Broken Blossoms (1919)

The beginnings of yellowface in the cinema are far less controversial than D.W. Griffith’s earlier Birth of a Nation, but Broken Blossoms lacks complexity and relies on main characters’ outsider status alone as the reason for them to be together. 

Broken BlossomsUSA

D.W. Griffith

Thomas Burke

D.W. Griffith
Director of Photography:
G.W. Bitzer

Alternate title: The Yellow Man and the Girl

Running time: 90 minutes

D.W. Griffith’s depressing 1919 romantic drama Broken Blossoms may have the dubious title of being a pioneer in the use of yellowface (having white actors play Asians, most notably by grotesquely deforming their facial features), but it also arguably started the trend of creating a couple from two people who have very little in common and no obvious chemistry.

In the early 20th century, the placid Cheng Huan is moved by the “gentle message of Buddha” towards the West. An encounter with a rowdy crew of American sailors who use to their fists to solve problems horrifies the timid Cheng and reinforces his belief that the West needs the East’s positive and peaceful approach. He sets sail for London, where we find he has become an outcast who barely speaks to anybody but runs a tiny shop in the capital’s squalid Limehouse district, where, according to the film’s title cards, “the Orient squats at the portals of the West”.

Griffith, as he had done since at least The Drive for a Life in 1909, continues to deploy parallel editing on many occasions, although it this case one would be hard-pressed to say he is perfecting the approach. He focuses on the stories of the two main characters, Cheng and Lucy, whose lives are comparable to each other in their sorrow, and Griffith expects we would expect the two strands to be firmer tied together than apart.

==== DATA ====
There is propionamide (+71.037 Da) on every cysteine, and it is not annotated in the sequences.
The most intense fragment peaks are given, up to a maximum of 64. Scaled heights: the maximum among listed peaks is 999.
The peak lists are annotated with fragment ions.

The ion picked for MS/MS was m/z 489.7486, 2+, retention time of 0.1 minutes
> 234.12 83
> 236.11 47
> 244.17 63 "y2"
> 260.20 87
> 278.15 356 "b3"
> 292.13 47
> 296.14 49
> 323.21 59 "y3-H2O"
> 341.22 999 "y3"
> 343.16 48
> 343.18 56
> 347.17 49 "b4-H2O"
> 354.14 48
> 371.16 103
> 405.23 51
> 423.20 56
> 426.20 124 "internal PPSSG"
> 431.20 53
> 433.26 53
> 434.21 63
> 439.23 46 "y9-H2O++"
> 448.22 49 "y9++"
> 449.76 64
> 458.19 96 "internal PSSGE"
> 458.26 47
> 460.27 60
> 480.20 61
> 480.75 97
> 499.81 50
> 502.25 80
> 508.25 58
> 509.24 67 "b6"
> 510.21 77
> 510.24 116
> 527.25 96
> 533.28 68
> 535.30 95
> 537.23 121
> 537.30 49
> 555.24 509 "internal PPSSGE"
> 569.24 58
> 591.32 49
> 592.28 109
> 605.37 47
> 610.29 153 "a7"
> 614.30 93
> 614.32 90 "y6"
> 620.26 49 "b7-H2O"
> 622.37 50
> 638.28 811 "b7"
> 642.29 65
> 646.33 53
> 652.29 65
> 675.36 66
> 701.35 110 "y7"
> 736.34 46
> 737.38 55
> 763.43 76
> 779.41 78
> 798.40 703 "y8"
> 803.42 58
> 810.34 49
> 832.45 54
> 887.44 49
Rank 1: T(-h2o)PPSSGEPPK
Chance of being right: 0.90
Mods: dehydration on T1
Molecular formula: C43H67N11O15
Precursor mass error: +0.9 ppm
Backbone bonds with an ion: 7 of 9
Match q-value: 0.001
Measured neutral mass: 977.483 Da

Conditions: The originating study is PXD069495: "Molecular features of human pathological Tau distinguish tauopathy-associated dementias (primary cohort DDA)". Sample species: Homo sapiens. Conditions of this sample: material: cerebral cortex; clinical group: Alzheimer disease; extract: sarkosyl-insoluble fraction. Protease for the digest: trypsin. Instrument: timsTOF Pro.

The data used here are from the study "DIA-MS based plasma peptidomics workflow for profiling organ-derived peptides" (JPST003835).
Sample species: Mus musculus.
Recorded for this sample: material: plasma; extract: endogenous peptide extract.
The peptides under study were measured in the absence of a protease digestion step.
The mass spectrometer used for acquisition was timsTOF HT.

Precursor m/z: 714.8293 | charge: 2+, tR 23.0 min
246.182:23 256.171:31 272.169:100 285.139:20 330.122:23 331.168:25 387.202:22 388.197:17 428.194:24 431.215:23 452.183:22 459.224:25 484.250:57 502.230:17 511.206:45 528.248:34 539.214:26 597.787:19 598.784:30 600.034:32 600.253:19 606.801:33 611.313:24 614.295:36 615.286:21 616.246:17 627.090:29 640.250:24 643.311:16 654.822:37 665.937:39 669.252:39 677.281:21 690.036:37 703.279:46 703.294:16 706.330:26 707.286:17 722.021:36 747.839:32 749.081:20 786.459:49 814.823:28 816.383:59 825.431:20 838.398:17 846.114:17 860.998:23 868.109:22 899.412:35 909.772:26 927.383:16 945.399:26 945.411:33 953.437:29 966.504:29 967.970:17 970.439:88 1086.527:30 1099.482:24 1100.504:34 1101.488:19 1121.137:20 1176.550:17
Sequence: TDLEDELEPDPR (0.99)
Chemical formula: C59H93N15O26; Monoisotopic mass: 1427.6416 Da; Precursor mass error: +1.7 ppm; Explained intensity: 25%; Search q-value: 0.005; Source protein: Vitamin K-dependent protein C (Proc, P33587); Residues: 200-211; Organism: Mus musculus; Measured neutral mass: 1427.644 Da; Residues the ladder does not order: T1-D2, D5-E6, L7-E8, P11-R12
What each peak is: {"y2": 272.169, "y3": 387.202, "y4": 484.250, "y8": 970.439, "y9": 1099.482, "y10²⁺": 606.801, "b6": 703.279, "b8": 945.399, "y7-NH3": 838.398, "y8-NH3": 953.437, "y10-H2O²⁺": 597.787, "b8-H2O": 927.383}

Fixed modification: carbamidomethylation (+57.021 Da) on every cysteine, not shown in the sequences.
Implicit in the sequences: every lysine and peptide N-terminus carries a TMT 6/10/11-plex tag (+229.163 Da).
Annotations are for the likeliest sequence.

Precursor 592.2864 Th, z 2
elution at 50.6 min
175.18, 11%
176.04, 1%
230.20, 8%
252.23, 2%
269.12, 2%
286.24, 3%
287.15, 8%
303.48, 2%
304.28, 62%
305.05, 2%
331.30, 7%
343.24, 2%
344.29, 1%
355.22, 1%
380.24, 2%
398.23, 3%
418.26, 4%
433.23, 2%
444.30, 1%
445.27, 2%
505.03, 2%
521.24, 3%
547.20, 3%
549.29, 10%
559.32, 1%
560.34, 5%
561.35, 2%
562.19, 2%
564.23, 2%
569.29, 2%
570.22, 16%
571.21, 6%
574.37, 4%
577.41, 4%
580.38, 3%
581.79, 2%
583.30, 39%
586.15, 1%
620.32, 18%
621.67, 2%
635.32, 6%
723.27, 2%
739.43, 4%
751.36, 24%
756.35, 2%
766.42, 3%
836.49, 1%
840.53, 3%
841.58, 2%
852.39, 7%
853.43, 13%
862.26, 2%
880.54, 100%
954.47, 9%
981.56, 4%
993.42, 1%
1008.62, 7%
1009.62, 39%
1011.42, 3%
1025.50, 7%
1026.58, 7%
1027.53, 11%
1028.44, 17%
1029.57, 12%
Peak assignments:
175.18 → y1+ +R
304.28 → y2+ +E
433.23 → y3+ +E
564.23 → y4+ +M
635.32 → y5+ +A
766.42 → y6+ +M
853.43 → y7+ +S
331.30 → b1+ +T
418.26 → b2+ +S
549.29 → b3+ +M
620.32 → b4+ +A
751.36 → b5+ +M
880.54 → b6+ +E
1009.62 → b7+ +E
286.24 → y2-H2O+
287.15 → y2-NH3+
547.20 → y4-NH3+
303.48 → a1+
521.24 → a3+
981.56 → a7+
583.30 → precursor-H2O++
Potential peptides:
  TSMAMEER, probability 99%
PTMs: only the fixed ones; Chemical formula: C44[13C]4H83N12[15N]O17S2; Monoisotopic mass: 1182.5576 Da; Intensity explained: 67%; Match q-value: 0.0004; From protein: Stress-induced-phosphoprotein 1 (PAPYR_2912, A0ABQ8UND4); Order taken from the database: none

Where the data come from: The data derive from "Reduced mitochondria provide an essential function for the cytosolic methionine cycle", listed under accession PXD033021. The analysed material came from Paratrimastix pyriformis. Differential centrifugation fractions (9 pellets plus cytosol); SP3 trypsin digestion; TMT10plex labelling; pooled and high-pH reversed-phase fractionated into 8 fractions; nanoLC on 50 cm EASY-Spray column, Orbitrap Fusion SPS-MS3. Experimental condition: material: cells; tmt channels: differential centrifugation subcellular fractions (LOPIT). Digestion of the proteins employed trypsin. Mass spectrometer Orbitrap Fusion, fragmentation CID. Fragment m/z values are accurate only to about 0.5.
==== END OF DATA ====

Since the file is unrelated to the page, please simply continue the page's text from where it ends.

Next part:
Of course, that is a mistake too many directors still make today. The simplistic notion that people would not only gravitate towards each other but become intimately connected simply because they are outsiders is extremely silly. Cheng barely speaks to anyone. Lucy is equally timid, although she is also suffering tremendous domestic violence at the hands of the man who raised her, a perpetually drunk miscreant boxer, Battling Burrows, who takes out his general frustration with life on his adopted daughter. So, naturally, Cheng and Lucy find each other and immediately merge their souls.

Lilian Gish plays Lucy, and unlike the expressionless, dour face (naturally, framed under a conical hat) that the white Richard Barthelmess wears to portray Cheng, hers vibrates with a melancholy that is ever-present. A scene late in the film in which she locks herself in a closet out of fear for her own life and then writhes along the wall in anguish has justifiably been hailed for its visceral impact on the viewer.